Overview of conclusions

[4] The Minister is appealing to this Court on two main grounds.

[5] The first ground of appeal concerns the standard of review. The Minister submits that Parliament made him responsible for the administration of the regulatory schemes of the SARA and of the Fisheries Act ; hence, his interpretation of their provisions is entitled to deference. The Minister bases that submission on a judgment rendered fairly recently by the Supreme Court of Canada: Dunsmuir v. New Brunswick , 2008 SCC 9, [2008] 1 S.C.R. 190 (“ Dunsmuir ”). That judgment emphasized the deference owed to an administrative tribunal when it interprets a provision of its enabling (or “home”) statute or statutes closely related to its functions.

[6] In my view, no deference is owed to the Minister as to the interpretation of the relevant provisions of the SARA or of the Fisheries Act . The Minister’s interpretation of the Supreme Court’s most recent pronouncements is erroneous as it fails to consider the context in which they were developed and the reasons which may warrant deference to an administrative tribunal when it interprets its enabling statute. The reasonableness standard of review does not apply to the interpretation of a statute by a minister responsible for its implementation unless Parliament has provided otherwise. I thus conclude – as did the Federal Court judge in this case – that where an application for judicial review of a decision as to the implementation of the SARA is based on an allegation that the Minister has misinterpreted a provision of the SARA – or of the Fisheries Act as it relates to the SARA – the Minister’s interpretation must be reviewed on a standard of correctness. The courts owe no deference to the Minister in that respect.

[7] The second ground of appeal concerns the interpretation of the SARA. The Minister does not dispute that the protection of critical habitat under the SARA is compulsory. However, the Minister submits that Parliament intended that there should be some flexibility as to the modalities of that compulsory protection. The Minister states that he does not wish to retain discretion under the Fisheries Act to undermine that protection or to provide protection which is inferior to that afforded under a SARA protection order. Rather, the Minister submits that certain measures under the Fisheries Act do protect critical habitat against destruction, and that he should therefore be able to resort to such measures as alternatives to a SARA protection order even though they might be subject to his discretion.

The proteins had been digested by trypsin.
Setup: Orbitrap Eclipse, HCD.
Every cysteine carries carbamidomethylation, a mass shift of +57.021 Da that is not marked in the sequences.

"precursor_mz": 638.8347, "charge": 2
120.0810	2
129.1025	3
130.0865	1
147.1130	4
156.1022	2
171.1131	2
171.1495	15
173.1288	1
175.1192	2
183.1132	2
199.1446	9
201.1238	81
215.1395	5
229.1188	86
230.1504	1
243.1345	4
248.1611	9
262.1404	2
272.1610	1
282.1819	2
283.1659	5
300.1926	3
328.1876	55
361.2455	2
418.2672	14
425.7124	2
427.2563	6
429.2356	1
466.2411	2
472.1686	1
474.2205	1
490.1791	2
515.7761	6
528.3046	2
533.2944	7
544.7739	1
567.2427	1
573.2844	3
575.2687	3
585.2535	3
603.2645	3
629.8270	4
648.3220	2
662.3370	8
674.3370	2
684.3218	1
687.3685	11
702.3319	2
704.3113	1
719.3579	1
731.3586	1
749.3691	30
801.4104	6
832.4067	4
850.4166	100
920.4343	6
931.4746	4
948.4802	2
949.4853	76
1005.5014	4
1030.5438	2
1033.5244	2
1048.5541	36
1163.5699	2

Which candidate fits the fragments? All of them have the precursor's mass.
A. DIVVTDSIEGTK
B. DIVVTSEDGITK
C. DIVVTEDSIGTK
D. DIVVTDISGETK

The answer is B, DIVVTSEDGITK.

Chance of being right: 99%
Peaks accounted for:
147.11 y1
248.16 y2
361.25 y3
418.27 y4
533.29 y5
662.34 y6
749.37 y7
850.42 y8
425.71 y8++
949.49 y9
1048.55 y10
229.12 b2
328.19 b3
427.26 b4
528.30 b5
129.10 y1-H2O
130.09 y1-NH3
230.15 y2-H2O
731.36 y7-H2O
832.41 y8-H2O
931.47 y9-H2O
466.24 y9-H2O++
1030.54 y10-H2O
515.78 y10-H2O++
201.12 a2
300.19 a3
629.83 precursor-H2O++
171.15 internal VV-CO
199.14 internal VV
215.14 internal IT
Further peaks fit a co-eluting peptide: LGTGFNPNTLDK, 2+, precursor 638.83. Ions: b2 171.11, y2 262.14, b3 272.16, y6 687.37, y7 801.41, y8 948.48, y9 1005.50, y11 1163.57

[8] I do not accept the Minister’s interpretation of the SARA on this point. When Parliament adopted section 58 of the SARA, its intent was to provide for compulsory and non-discretionary legal protection from destruction for the identified critical habitat of listed endangered or threatened aquatic species. This protection can be achieved through a provision or measure under an Act of Parliament which legally protects from destruction that habitat and which is not subject to dilution through discretionary ministerial action. In the absence of such a legally enforceable provision or measure, the Minister must make a protection order under subsections 58(1) and (4) of the SARA to ensure the protection of that habitat.